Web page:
Ukraine accuses Russia of ‘terrorism’ in top UN court
Ukraine accuses Russia of ‘terrorism’ in top UN court
“Today I stand before the court to ask for the protection of the basic human rights of the Ukrainian people,” Kiev’s Deputy Foreign Minister Olena Zerkal told the International Court of Justice in The Hague.
“Thousands of innocent Ukrainians have already suffered deadly attacks,” she said.
Nearly three years of conflict have claimed about 10,000 lives in eastern Ukraine — and led to Russia’s seizure of Ukraine’s southern peninsula of Crimea in 2014 — pushing ties between Moscow and the West to their lowest point since the Cold War.
“Today I stand before the world to seek protection for the Ukraine from the Russian Federation,” Zerkal added, saying all Kiev was seeking was “a measure of stability and calm in an unpredictable and dangerous situation.”
Ukraine’s representatives are asking the ICJ to impose emergency measures ordering Russia to stop its alleged funnelling of money, weapons and personnel into the east, and to halt what it called “discrimination” against minorities in Russian-occupied Crimea.
It is also seeking compensation for attacks on civilians during the conflict.
Moscow has long denied arming the rebels and has said the case is motivated only “by political interests.”
It has also claimed that Kiev has “shown a lack of will to hold a concrete dialogue.”
Ukraine lodged its case against its former Soviet master at the ICJ in mid-January, saying it had protested for several years against Moscow’s alleged financing of separatist rebels battling Ukrainian government forces.
Kiev says Moscow has “largely failed” to respond to its efforts to resolve the dispute and that “further negotiations would be futile.”
Ukraine now “respectfully requests the court to adjudge and declare that the Russian Federation bears international responsibility by virtue of its sponsorship of terrorism... for the acts of terrorism committed by its proxies in Ukraine,” it said in papers before the court.
“Russia must stop the flow of weapons and assistance across its borders to groups that launch terrorist attacks against civilians,” said Harold Hongju Koh, another of Kiev’s representatives.
Ukraine was facing a “human rights emergency,” he said, adding that, “in Crimea, Russia must cease its campaign of cultural erasure.”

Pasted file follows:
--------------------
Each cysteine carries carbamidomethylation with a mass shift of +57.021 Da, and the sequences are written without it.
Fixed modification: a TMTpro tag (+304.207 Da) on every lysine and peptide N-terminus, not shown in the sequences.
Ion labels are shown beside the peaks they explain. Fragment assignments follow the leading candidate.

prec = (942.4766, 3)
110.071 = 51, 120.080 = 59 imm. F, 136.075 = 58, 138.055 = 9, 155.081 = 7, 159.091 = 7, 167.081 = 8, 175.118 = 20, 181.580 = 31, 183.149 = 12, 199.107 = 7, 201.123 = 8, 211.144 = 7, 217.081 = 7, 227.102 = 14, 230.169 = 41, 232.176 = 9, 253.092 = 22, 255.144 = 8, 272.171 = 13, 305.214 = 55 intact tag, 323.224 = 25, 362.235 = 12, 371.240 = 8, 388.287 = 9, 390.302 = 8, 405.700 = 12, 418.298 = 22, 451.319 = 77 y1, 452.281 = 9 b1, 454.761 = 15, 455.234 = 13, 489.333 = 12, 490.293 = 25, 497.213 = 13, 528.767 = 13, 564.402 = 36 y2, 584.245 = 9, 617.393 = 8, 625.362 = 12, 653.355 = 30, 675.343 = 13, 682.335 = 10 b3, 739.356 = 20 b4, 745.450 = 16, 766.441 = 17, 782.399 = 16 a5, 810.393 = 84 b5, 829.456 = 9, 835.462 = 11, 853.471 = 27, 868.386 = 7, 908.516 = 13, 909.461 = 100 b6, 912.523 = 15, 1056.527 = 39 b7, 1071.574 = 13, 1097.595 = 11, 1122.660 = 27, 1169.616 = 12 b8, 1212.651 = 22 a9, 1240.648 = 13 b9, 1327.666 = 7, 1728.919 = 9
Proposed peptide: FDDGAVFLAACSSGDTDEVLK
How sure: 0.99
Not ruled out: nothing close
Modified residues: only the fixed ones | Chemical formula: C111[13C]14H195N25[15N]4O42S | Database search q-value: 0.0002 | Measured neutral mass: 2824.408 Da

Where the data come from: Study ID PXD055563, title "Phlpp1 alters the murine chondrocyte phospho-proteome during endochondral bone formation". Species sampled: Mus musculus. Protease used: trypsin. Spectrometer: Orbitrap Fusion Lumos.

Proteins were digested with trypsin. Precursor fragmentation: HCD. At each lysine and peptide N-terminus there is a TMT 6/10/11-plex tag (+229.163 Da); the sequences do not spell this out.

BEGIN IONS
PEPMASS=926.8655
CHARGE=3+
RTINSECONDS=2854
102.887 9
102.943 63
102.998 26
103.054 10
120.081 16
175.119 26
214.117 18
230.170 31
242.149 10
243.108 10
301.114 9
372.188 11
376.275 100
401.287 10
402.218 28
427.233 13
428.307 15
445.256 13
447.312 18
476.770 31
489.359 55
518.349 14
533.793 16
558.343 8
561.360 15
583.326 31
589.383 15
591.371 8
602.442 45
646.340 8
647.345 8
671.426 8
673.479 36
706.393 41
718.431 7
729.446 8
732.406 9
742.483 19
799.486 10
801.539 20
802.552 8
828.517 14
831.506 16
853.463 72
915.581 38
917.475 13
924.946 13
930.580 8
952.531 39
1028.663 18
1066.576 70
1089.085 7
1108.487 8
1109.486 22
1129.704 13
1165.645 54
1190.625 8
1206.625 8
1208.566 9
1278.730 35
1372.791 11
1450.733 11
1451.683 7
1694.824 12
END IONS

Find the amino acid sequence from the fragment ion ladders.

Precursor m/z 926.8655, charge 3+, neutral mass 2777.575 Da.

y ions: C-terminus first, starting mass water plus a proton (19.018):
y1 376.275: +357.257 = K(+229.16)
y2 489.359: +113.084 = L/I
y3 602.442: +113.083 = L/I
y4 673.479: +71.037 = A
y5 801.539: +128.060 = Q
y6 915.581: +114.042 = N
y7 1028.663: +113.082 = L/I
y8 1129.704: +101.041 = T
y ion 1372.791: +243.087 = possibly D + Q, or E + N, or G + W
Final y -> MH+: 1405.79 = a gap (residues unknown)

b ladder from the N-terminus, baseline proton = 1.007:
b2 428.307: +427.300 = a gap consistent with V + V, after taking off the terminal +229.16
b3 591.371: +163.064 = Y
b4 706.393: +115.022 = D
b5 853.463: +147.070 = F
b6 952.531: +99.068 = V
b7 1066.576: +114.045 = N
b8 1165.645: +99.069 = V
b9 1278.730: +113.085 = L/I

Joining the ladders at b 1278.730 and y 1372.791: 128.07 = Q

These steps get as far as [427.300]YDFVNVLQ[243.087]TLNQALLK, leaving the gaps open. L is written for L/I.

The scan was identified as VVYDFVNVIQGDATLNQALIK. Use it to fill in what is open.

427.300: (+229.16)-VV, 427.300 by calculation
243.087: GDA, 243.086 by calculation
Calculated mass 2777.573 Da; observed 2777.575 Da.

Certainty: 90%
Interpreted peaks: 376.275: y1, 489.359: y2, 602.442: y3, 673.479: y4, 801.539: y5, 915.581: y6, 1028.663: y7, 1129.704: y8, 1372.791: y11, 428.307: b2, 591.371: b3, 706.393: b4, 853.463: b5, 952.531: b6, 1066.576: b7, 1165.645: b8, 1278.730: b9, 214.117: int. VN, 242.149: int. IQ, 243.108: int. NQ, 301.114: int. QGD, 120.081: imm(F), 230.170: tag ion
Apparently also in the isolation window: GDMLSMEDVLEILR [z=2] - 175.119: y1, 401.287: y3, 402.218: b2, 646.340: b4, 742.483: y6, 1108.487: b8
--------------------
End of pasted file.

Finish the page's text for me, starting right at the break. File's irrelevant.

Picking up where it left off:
Since Russia insists it has not violated any conventions if it “will not refrain, it must be because its behavior is neither innocent, nor legal,” added Koh, a professor in international law.
Rare talks between Ukrainian President Petro Poroshenko and Russian counterpart Vladimir Putin over last month proved “fruitless,” the Ukrainian presidency said in a statement Thursday.
Poroshenko hailed the start of the four days of hearings Monday, calling it “a historic moment” on his Facebook page.
“The truth is stronger than weapons!” he wrote.
The hearings come after an upsurge in the violence, which killed 35 people in early February, centered-around the government-held town of Avdiivka near the rebel bastion of Donetsk.
Moscow also “brazenly defied” the UN Charter by seizing Ukraine’s southern peninsula of Crimea, Kiev said in its filing, accusing Russia of discriminating against Crimean minorities such as Tatars and ethnic Ukrainians.
Ukraine is seeking “full reparations for... acts of terrorism the Russian Federation has caused, facilitated or supported,” it said, including the shooting down of Malaysia Airlines Flight MH17 by a missile over rebel-held eastern Ukraine in 2014.
Russia will make its case on Tuesday, with about 35 Russian officials attending the hearings due to end on Thursday.
The ICJ was set up in 1945 to rule in disputes between countries.
While UN member nations are bound to abide by the tribunal’s decisions, the court’s ruling is unlikely to have much concrete effect on the ground, experts said.
Koreas to shut down some border guard posts
- The Demilitarized Zone that has divided the peninsula since the end of the Korean War in 1953
- The DMZ, designated as a buffer zone, bisects the Korean peninsula and is about four kilometers wide
SEOUL: North and South Korea have agreed to close some guard posts along their border on a trial basis, Seoul’s defense minister told parliament Tuesday amid a rapid diplomatic thaw.
The Demilitarized Zone that has divided the peninsula since the end of the Korean War in 1953 is, despite its name, one of the most fortified places on earth, with the areas on either side of it bristling with minefields and barbed-wire fences.
Song Young-moo said the South would withdraw around 10 guard posts as part of confidence-building measures following the landmark summit between North Korean leader Kim Jong Un and the South’s President Moon Jae-in in April.
“What it means is that we will first withdraw one or two guard posts and gradually expand it,” Song told lawmakers, adding the North would take reciprocal measures.
“The North and South agreed to withdraw guard posts that are closest to each other,” he added.
“The closest is about 700 meters away and we will begin withdrawing guard posts that are within one kilometer.”
A defense ministry official said the issue was still being discussed and declined to clarify whether the posts would be physically removed.
The 1950-53 conflict ended with an armistice rather than a peace treaty, leaving the two Koreas technically at war.
The DMZ, designated as a buffer zone, bisects the Korean peninsula and is about four kilometers (2.5 miles) wide. It includes a Joint Security Area around the truce village of Panmunjom, where negotiations take place.